In my opinion | Honesty and transparency

Published 30 Jan 2018 by Keith Calder MEIANZ CEnvP, NZ Chapter

What will this new year bring? Where will we be – as a person, as a nation – this time next year? Life is short, and things can change in the blink of an eye. This time last year who would have thought we would have a new government in New Zealand? Things change.

I’m not bragging, but my family bought me an iPhone for Christmas – a nice, big-screened iPhone 6SPlus. Beautiful. They are usually not given to such extravagance, but either in pity or frustration (maybe a bit of love too?) they decided it was time for me to move into the 2010s and get rid of my ‘kamakuza’ dumb smart-phone. Their efforts were a collaboration, a total surprise and greatly appreciated. It will take me a lifetime to learn how to drive my new phone.

However, there is a grey lining to this silver cloud and the reason I mention the iPhone model above. Speechless on Christmas Day, I now discover the model is one of those that Apple have been deliberately slowing down! Supposedly, to protect the batteries from the increasing power demands of modern technology – hardware and software – rather than any conspiratorial drive to push people to the later and even more expensive iPhone 8, 10 and X. So much for technological progress when dumb humans are still at the helm!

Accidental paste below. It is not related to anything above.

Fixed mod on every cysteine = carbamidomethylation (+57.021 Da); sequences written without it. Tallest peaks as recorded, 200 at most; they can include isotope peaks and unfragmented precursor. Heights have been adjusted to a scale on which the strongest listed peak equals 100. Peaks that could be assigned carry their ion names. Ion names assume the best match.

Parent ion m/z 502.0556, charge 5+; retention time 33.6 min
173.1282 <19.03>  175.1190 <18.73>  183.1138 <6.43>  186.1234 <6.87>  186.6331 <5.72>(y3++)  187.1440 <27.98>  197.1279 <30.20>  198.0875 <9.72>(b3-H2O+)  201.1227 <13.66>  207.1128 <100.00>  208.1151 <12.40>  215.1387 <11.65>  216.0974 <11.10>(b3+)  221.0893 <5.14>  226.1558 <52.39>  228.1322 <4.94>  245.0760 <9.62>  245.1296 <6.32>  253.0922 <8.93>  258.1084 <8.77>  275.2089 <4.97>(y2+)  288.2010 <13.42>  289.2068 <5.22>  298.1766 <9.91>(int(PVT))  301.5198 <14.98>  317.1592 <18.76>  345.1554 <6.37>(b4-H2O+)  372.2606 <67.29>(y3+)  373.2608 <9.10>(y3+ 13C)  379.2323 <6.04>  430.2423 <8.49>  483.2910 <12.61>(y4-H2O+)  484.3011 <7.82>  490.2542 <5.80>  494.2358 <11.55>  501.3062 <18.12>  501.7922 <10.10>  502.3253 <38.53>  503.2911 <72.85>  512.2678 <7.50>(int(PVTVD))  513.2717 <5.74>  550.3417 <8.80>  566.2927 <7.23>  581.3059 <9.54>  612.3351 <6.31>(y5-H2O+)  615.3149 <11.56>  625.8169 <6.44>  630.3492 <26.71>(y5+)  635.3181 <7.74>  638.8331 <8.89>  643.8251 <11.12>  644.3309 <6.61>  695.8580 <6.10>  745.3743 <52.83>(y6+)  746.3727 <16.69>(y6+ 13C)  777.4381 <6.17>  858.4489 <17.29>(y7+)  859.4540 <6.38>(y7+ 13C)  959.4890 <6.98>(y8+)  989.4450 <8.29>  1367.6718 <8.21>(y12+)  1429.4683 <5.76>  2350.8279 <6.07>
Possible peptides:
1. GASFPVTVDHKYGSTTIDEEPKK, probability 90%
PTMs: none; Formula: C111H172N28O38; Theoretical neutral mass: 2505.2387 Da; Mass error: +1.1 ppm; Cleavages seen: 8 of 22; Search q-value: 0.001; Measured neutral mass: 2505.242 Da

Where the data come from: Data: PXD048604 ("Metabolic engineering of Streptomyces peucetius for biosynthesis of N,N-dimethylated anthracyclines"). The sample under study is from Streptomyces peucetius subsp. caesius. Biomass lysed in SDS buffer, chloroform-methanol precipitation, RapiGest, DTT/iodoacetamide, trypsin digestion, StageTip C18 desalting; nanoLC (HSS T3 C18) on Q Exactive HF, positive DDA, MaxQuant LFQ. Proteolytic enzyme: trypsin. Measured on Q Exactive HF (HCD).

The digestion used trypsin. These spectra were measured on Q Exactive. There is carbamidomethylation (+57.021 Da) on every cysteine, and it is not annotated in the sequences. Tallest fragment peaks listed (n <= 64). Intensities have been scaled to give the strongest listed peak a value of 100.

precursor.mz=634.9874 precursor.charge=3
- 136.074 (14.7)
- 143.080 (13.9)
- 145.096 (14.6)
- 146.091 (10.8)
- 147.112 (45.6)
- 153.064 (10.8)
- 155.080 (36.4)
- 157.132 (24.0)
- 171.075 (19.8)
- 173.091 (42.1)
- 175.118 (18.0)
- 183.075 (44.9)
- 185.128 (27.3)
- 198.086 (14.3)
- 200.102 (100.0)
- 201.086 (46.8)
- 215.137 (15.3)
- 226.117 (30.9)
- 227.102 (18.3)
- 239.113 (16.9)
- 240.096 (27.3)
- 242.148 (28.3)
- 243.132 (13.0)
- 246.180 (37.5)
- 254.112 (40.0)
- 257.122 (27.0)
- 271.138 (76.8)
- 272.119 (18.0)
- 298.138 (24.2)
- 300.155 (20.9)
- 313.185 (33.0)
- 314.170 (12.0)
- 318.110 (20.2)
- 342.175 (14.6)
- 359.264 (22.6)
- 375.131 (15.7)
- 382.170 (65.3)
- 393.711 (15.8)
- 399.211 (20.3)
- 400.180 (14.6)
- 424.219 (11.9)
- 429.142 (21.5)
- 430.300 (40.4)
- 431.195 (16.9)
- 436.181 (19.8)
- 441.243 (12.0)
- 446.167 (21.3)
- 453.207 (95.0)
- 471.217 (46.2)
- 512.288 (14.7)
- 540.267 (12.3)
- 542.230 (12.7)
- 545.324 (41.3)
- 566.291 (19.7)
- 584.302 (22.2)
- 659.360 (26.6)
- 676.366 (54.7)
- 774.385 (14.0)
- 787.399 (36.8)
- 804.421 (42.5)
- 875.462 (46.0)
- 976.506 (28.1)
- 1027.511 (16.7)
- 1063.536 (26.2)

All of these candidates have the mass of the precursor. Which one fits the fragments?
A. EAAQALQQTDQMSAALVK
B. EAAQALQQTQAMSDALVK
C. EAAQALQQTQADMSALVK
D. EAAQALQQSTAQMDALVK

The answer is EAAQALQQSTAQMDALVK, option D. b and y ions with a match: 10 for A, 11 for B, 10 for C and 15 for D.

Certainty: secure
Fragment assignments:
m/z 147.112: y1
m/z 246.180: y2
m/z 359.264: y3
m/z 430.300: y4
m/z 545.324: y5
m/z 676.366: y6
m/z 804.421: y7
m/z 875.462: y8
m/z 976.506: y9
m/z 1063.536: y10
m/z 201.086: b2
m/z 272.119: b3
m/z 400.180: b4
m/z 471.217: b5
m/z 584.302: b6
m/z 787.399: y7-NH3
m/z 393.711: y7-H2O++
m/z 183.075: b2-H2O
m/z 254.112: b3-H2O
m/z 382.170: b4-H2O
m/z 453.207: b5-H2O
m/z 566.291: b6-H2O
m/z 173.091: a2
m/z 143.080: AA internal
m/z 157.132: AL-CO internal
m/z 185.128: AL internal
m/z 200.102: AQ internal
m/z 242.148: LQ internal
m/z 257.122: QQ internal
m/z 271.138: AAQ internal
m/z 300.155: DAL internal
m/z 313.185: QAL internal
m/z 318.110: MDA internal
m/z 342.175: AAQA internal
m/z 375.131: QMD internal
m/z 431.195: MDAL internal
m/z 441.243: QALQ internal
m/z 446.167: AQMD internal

Anyway, this is a long way round to talking about the issue of honesty and transparency. One of my mentors used to say, “Nothing has more lives than a lie or mistake you refuse to correct!” There are many implications for this piece of wisdom, one is that it is difficult to recover credibility once caught in a lie, including deliberate opaqueness. Apple will know it’s credibility has taken a big hit with its latest lack of transparency gaff – regardless of any ‘legitimate’ explanation.

From as far back as I can remember, my mother taught me that “Honesty is the best policy”. And while I can’t claim to be a saint on the matter, nonetheless those words have been a guiding light to me personally, and professionally.

Membership of EIANZ and Certification as a CEnvP entails a commitment to high ethical standards and a level of professional accountability. I’m sure we and employers appreciate these safety nets

Mentoring – both as a mentor and ‘mentee’ – also requires a high professional ethic and accountability, and a guiding hand through the maze of complexity the world challenges us with.

I, for one. Am looking forward to another year with EIANZ and CEnvP and the sharing of experience and wisdom that we can collectively provide one another through membership.